In a bit of a return to my original career, I have for the past decade been teaching elite undergraduates in summer programs in the nation’s capital. We have been inviting the brightest students as recommended to us by faculty friends on campuses across America. We have steadfastly admitted the most gifted without respect to their political views. We teach some of the political ideas that shape our country and our world, and we study public policy and the problems it is designed to address. The students are hungry for serious study of the kind that we provide, and many have gone on to work in public service (including the military), the academy, journalism, and public policy organizations.

America’s most gifted young people are getting a bad undergraduate education for the most part. Those with intelligence, insight, ambition, and seriousness emerge, not indifferent (this would be bad enough), but ready to embrace misguided public policy ideas and toxic politics. The task at this point can’t really be “taking back the academy”; at many institutions, there remain too few impressive teachers or administrators for this to be practicable. The latter should be supported where feasible, since it only takes one or two real teachers to help a young person find a genuine education. But conservatives can also gather together the best teachers to form adjuncts to the failing campus curriculum. The best teachers and the best students can and should be brought together in special programs in greater numbers and on a wider scale.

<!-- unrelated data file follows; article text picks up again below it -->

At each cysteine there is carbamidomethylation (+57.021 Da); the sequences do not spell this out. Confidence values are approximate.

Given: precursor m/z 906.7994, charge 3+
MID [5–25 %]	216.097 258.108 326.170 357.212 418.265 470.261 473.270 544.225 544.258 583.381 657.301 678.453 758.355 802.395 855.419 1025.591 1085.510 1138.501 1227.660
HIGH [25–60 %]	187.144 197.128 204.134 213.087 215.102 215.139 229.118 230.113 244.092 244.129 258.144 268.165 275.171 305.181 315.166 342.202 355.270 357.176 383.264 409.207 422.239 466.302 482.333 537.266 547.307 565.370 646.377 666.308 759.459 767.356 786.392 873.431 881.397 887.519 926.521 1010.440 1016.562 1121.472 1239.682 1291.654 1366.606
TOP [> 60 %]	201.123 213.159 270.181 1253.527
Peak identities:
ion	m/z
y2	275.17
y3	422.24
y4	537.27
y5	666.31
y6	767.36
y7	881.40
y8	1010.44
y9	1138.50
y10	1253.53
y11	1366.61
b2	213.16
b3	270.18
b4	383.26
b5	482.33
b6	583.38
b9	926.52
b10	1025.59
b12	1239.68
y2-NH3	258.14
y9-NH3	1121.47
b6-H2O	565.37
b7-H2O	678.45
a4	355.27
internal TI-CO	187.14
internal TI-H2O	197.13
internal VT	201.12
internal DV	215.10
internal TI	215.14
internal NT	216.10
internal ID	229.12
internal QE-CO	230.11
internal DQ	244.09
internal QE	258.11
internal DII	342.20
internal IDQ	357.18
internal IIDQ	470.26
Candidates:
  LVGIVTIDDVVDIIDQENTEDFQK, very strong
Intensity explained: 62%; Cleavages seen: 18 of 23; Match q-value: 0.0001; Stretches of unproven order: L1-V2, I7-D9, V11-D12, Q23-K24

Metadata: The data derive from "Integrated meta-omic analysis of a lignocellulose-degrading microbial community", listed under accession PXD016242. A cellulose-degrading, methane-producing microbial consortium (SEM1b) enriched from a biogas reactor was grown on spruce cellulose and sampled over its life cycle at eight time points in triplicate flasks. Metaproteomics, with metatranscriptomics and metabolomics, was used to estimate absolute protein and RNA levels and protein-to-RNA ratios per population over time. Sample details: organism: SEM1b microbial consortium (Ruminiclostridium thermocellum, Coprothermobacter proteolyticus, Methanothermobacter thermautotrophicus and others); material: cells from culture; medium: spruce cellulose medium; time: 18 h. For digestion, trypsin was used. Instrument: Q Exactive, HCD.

Conservative calls for “letting the academy fail,” unbundling (or deconstructing) higher education, or bypassing college education are understandable, but profoundly misguided. Changing the education of America’s most gifted undergraduates would produce the most significant results for the decades ahead. My experience of the last 10 years confirms that there is little risk of failure when bringing together gifted teachers and students to examine the principles and problems shaping America today.

The basic calculation for conservative philanthropy today is simple. A better solution to the higher education problem will offer a better future. Without it, many things are likely to get much worse.